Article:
You Have The Right To See Your Family Doctor

Your family doctor may be the best person to treat your work injury.

Today’s post comes to us from Brody Ockander of Nebraska. While he speaks specifically about Nebraska, the same rule of thumb applies here in Wisconsin. If you have an an injury covered by workers’ compensation, you have the right to choose your physician. Don’t let your employer tell you otherwise. 

Generally in Nebraska, if you’re injured at work, you have a right to go to your family doctor so long as that doctor has treated you or an immediate family member and has records of that treatment. See Neb. Rev. Stat Section 48-120(2)(a).

Furthermore, you may be able to treat with any doctor (not just your family doctor) if your employer doesn’t provide you with a “Choice of Physician Form” (also known as a Form 50—click to see here), or if your employer denies your work comp claim.

It’s most likely that no doctor knows your health better than your own family doctor.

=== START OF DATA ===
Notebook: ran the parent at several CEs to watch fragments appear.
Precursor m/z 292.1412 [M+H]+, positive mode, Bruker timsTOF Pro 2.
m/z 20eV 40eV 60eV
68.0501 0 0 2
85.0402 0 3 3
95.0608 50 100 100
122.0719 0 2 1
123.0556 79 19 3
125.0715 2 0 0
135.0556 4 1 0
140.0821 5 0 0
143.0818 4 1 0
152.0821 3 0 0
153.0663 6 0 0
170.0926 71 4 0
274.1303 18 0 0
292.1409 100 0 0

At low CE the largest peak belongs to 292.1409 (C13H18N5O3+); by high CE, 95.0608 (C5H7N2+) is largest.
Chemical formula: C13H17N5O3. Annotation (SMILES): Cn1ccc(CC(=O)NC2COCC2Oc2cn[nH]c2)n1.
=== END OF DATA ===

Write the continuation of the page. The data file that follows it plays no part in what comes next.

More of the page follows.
What many employers will attempt to do, however, is have you sign a “Choice of Physician Form” and tell you that in order for work comp to pay, you have to write on the form that you choose to treat with one of their doctors (i.e. a doctor that has your employer’s best interest in mind and probably not yours) rather than your family doctor.

Other times, your employer may give you a Continue reading

What You Don't Know About Facebook Can Hurt You

Follow a few rules of thumb to stay safe on Facebook.

Today’s wise words come to us from Brody Ockander of Nebraska.

More than likely, you’re on Facebook if you are reading this. If you are not, the chances are very good that you know a close friend or family member who is on Facebook, MySpace, or Twitter.

Most of us never think twice about what we post on these social media sites. However, depending on the privacy settings of your profile, anyone may be able to see the status update on your wall, the photo of you at a wedding, or whatever job you are currently in. That “anyone” could be the defense lawyer or insurance adjuster if you are currently involved in a Workers’ Compensation action.

Depending on your privacy settings, anyone may be able to see the status update on your wall, the photo of you at a wedding, or whatever job you are currently in.